- Jun 6, 2018 at 5:16 am #3540489
Ryan VBPL Member
@rvallanceLocale: Southern California
Our Boy Scout Troop’s treks in Philmont just got canceled for starting on July 13. Now we are scrambling to find an alternative for two crews (12 people in each crew). Any suggestions at this last minute that won’t require permits? 50 mi to 80 mi trek suggestions welcome. Sierras? Along PCT? Any suggestions are welcome.
Desperately seeking a way to get boys on the trail,
RyanJun 6, 2018 at 6:39 am #3540502
Luke SchmidtBPL Member
Where do you live? I’d check the Wimenuche Wilderness in Colorado or something in New Mexico if you want similar driving times. Neither require permits to my knowledge.
<span style=”line-height: 1.8;”>Doing part of the Colorado Trail might be an option. You could have each group start at different ends and meet in the middle. Trade cars and meet back up when it’s over.</span>
<span style=”line-height: 1.8;”>I’d check group size limits but I saw a group of 10+ scouts along the Colorado Trail so it will probably work.</span>Jun 6, 2018 at 12:44 pm #3540517
M BBPL Member
Well, that sucks.
I know after a yr of planning theres great desire to get out there. Just be honest with self about crew abilities. Especially at altitude over 10,000 ft. Philmont has a huge safety net, which sees a lot of use. With a group of 24….good probability you WILL have someone with issues.
We had two boys lose tent poles at philmont. They brought them a philmont tent. Another cheap backpack zipper failed….philmont gave them a pack. One boy lost couple water bottles….he was able to buy more. Etc.
The sierra is permits and bear cannisters.
CO…….good luck finding a suitable tree to hang food. I thru hiked CT, didnt hang food a single time, NO suitable trees.
If it were me, id hedge chances of sucess by keeping altitude low. Minimize that. 1 person can disrupt it for everyone. No safety net as at philmont. Give bailout options consideration.
I had 12 yr old stepson one time got to breckenridge, 9000 ft. Immediately threw up. Continued for several days. Ended up in ER on iv fluids. It happens. You dont want it 20 miles from help.Jun 6, 2018 at 4:32 pm #3540553
Bruce TolleyBPL Member
@btolleyLocale: San Francisco Bay Area
You do not say where you are located or how experienced your crews are.
There is a trailhead at Saddlebag Lake off SR120 right outside Yosemite. One of the Councils has a BSA camp there. You could stay at the camp and do a loop into Yosemite and or the Hoover Wilderness. There are even some Class 2 and 3 peaks in the area you could climb. The Council camp might even be willing to provide logistical support (e.g 12 days of food).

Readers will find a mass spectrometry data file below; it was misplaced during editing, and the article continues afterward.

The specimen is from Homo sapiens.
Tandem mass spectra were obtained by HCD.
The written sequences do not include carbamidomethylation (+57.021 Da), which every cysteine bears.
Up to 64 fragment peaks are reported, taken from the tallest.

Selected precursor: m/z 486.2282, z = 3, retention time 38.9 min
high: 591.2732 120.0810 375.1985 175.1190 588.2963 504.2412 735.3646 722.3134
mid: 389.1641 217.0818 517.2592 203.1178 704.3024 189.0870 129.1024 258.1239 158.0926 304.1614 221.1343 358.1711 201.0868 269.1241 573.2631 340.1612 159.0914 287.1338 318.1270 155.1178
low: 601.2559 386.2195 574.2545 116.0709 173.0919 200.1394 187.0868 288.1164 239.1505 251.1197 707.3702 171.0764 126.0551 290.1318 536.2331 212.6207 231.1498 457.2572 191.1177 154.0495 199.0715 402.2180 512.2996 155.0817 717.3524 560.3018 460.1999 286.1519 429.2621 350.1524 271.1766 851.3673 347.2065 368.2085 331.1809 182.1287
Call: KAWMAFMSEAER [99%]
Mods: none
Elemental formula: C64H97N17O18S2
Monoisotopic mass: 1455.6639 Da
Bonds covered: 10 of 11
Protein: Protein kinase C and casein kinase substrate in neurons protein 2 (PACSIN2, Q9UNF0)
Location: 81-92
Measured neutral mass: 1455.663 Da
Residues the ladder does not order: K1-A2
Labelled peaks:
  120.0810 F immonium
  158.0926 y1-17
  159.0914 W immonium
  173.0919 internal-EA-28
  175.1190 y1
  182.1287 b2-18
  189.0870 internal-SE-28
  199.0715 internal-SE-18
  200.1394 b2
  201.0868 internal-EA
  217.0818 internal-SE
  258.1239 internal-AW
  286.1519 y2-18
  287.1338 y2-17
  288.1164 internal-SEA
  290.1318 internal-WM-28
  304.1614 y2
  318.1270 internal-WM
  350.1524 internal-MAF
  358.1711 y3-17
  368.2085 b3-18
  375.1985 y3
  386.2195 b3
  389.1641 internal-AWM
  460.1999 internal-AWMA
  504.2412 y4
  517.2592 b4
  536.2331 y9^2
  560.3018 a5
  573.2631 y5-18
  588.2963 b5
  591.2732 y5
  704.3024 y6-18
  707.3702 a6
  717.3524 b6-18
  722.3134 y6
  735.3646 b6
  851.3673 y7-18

If you were going Southbound to enable ease of permitting, any sections of a Tahoe to Yosemite itinerary could work. See https://en.wikipedia.org/wiki/Tahoe-Yosemite_Trail If your crews are experienced, you could even do the classic Winnett route which involves one short stretch of cross country navigation. Since you periodically cross major highways, you could get re-supplied easily. You could probably get permits into the Dorothy Lake Basin north of Sonora Pass except for the fact that Backpacker Magazine did a write up on the area. That being said, the Hoover Wilderness is awesome!
Several of the USA Councils operate their own high adventure camps with backpacking. There is a list here: http://bsatap.org/council-operated-high-adventure-bases/Jun 6, 2018 at 5:09 pm #3540559
TAG in AZBPL Member
I second the Colorado Trail suggestion. We did sections 25 – 28 (Molas Pass to Durango) several years ago. It might be a bit much (~74 miles at altitude). But, you could bite off 26-28 and it is about 54. There are resupply locations at the end of each sections, so, resupply along the way is pretty easy (assuming you have a support crew).
You can add in a rafting trip on the Animas and have a great trip.Jun 6, 2018 at 5:57 pm #3540570
Tim PBPL Member
Sea Base and Swamp Base have openings at that time. You could also look at delaying your arrival and take one of the open slots in later July or August.Jun 6, 2018 at 9:19 pm #3540603
tony gBPL Member
How about Montana High Adventure?Jun 8, 2018 at 11:28 am #3540972
KEVIN WBPL Member
I just got a response from Norther Tier with dates that align almost perfectly with our cancelled Philmont Trek. This sounds good as they handle the payments between the camps and if we kept our Denver / Philmont plan I don’t know if we would get the refund back in enough time to cover what we would likely spend in a self-managed trip.
Anyone done Norther Tier and have any feedback compared to the trek planning we have already done for Philmont?Jun 8, 2018 at 11:36 am #3540973
Brad PBPL Member
I haven’t gone to Northern Tier, but did some research. You can customize your trek even on the fly. Take headnets and be ready for bugs.Jun 9, 2018 at 10:36 pm #3541184
Bruce TolleyBPL Member
@btolleyLocale: San Francisco Bay Area
@ Kevin: I have no experience with Northern Tier but one adult I know led a crew there a few years ago and said it was excellent. He said the staff “interpreters” stay with the crew the whole time and work on teaching them the skills they need to be and feel successful. There are several portages and you sit in the canoe paddling so it is a much different experience than backpacking.
On headnets, the netting MUST BE noseeum netting. The little tiny biting flies can fly right through standard mosquito nets.Jun 10, 2018 at 12:39 am #3541200
I’ve never understood why so many troops from places with easy access to the Sierra and other great backpacking opportunities closer to home choose to go to Philmont instead.
My son’s troop (he aged out of scouting a while back) would do trips up in the Sierra and I was fortunate enough to go on such trips. My son at the time also volunteered one summer on a OA trail crew at Philmont – part of the time there the crew did a Philmont trek.